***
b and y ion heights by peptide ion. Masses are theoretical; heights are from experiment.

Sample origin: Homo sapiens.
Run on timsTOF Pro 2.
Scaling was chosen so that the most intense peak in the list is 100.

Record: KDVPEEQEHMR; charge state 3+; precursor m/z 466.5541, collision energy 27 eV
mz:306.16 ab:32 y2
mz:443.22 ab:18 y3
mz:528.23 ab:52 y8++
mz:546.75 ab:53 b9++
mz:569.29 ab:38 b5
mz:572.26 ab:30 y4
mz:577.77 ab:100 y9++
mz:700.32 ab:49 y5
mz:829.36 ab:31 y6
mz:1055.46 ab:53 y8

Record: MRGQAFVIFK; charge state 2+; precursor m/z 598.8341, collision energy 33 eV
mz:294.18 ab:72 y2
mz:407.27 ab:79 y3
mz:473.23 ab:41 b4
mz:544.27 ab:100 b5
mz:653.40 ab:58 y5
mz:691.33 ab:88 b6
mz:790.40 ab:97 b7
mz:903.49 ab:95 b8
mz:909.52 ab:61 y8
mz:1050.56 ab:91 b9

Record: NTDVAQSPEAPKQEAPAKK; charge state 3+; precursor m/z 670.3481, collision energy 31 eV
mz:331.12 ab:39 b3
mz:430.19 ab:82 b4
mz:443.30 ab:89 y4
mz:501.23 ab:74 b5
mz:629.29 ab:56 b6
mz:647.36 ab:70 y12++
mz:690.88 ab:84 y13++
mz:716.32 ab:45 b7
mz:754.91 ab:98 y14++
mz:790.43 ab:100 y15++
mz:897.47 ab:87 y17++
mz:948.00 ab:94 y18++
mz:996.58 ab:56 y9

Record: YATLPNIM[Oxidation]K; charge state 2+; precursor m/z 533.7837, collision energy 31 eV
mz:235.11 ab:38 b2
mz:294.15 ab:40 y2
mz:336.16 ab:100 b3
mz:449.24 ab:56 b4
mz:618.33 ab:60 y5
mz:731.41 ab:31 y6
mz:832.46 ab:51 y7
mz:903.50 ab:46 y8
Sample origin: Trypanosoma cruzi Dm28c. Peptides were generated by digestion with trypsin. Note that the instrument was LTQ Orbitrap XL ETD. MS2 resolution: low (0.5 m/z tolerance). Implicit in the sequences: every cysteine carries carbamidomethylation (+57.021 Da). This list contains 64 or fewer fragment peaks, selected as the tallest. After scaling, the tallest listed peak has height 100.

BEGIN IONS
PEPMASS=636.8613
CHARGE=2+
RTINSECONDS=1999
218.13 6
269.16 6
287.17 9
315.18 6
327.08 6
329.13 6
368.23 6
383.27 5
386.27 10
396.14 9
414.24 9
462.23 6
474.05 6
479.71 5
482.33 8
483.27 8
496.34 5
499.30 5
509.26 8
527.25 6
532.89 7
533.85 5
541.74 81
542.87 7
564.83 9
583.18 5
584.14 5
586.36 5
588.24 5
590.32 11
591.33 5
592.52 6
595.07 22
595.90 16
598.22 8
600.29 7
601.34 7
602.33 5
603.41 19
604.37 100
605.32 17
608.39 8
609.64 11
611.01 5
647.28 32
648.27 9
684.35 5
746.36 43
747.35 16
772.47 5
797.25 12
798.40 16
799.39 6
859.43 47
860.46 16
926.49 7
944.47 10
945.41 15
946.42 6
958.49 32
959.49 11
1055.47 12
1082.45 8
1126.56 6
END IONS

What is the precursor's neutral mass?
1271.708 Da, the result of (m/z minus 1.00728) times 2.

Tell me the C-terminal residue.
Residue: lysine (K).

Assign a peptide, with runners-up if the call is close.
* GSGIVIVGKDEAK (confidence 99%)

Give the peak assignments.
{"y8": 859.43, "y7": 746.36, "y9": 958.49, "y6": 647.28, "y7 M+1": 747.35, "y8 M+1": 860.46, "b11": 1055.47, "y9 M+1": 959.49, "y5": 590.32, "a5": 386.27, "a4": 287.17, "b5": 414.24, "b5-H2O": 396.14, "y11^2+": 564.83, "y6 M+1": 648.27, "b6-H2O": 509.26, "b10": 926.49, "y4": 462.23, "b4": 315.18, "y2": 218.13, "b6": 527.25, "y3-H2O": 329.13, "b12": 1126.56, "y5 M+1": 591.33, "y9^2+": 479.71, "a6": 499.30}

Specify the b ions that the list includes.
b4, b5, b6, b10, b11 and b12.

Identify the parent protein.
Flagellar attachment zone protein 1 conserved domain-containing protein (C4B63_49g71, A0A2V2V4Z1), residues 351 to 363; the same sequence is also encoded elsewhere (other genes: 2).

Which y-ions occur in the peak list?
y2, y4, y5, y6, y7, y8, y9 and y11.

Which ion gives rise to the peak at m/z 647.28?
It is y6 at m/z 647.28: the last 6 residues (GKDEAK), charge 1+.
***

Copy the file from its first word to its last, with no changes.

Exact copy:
b and y ion heights by peptide ion. Masses are theoretical; heights are from experiment.

Sample origin: Homo sapiens.
Run on timsTOF Pro 2.
Scaling was chosen so that the most intense peak in the list is 100.

Record: KDVPEEQEHMR; charge state 3+; precursor m/z 466.5541, collision energy 27 eV
mz:306.16 ab:32 y2
mz:443.22 ab:18 y3
mz:528.23 ab:52 y8++
mz:546.75 ab:53 b9++
mz:569.29 ab:38 b5
mz:572.26 ab:30 y4
mz:577.77 ab:100 y9++
mz:700.32 ab:49 y5
mz:829.36 ab:31 y6
mz:1055.46 ab:53 y8

Record: MRGQAFVIFK; charge state 2+; precursor m/z 598.8341, collision energy 33 eV
mz:294.18 ab:72 y2
mz:407.27 ab:79 y3
mz:473.23 ab:41 b4
mz:544.27 ab:100 b5
mz:653.40 ab:58 y5
mz:691.33 ab:88 b6
mz:790.40 ab:97 b7
mz:903.49 ab:95 b8
mz:909.52 ab:61 y8
mz:1050.56 ab:91 b9

Record: NTDVAQSPEAPKQEAPAKK; charge state 3+; precursor m/z 670.3481, collision energy 31 eV
mz:331.12 ab:39 b3
mz:430.19 ab:82 b4
mz:443.30 ab:89 y4
mz:501.23 ab:74 b5
mz:629.29 ab:56 b6
mz:647.36 ab:70 y12++
mz:690.88 ab:84 y13++
mz:716.32 ab:45 b7
mz:754.91 ab:98 y14++
mz:790.43 ab:100 y15++
mz:897.47 ab:87 y17++
mz:948.00 ab:94 y18++
mz:996.58 ab:56 y9

Record: YATLPNIM[Oxidation]K; charge state 2+; precursor m/z 533.7837, collision energy 31 eV
mz:235.11 ab:38 b2
mz:294.15 ab:40 y2
mz:336.16 ab:100 b3
mz:449.24 ab:56 b4
mz:618.33 ab:60 y5
mz:731.41 ab:31 y6
mz:832.46 ab:51 y7
mz:903.50 ab:46 y8
Sample origin: Trypanosoma cruzi Dm28c. Peptides were generated by digestion with trypsin. Note that the instrument was LTQ Orbitrap XL ETD. MS2 resolution: low (0.5 m/z tolerance). Implicit in the sequences: every cysteine carries carbamidomethylation (+57.021 Da). This list contains 64 or fewer fragment peaks, selected as the tallest. After scaling, the tallest listed peak has height 100.

BEGIN IONS
PEPMASS=636.8613
CHARGE=2+
RTINSECONDS=1999
218.13 6
269.16 6
287.17 9
315.18 6
327.08 6
329.13 6
368.23 6
383.27 5
386.27 10
396.14 9
414.24 9
462.23 6
474.05 6
479.71 5
482.33 8
483.27 8
496.34 5
499.30 5
509.26 8
527.25 6
532.89 7
533.85 5
541.74 81
542.87 7
564.83 9
583.18 5
584.14 5
586.36 5
588.24 5
590.32 11
591.33 5
592.52 6
595.07 22
595.90 16
598.22 8
600.29 7
601.34 7
602.33 5
603.41 19
604.37 100
605.32 17
608.39 8
609.64 11
611.01 5
647.28 32
648.27 9
684.35 5
746.36 43
747.35 16
772.47 5
797.25 12
798.40 16
799.39 6
859.43 47
860.46 16
926.49 7
944.47 10
945.41 15
946.42 6
958.49 32
959.49 11
1055.47 12
1082.45 8
1126.56 6
END IONS

What is the precursor's neutral mass?
1271.708 Da, the result of (m/z minus 1.00728) times 2.

Tell me the C-terminal residue.
Residue: lysine (K).

Assign a peptide, with runners-up if the call is close.
* GSGIVIVGKDEAK (confidence 99%)

Give the peak assignments.
{"y8": 859.43, "y7": 746.36, "y9": 958.49, "y6": 647.28, "y7 M+1": 747.35, "y8 M+1": 860.46, "b11": 1055.47, "y9 M+1": 959.49, "y5": 590.32, "a5": 386.27, "a4": 287.17, "b5": 414.24, "b5-H2O": 396.14, "y11^2+": 564.83, "y6 M+1": 648.27, "b6-H2O": 509.26, "b10": 926.49, "y4": 462.23, "b4": 315.18, "y2": 218.13, "b6": 527.25, "y3-H2O": 329.13, "b12": 1126.56, "y5 M+1": 591.33, "y9^2+": 479.71, "a6": 499.30}

Specify the b ions that the list includes.
b4, b5, b6, b10, b11 and b12.

Identify the parent protein.
Flagellar attachment zone protein 1 conserved domain-containing protein (C4B63_49g71, A0A2V2V4Z1), residues 351 to 363; the same sequence is also encoded elsewhere (other genes: 2).

Which y-ions occur in the peak list?
y2, y4, y5, y6, y7, y8, y9 and y11.

Which ion gives rise to the peak at m/z 647.28?
It is y6 at m/z 647.28: the last 6 residues (GKDEAK), charge 1+.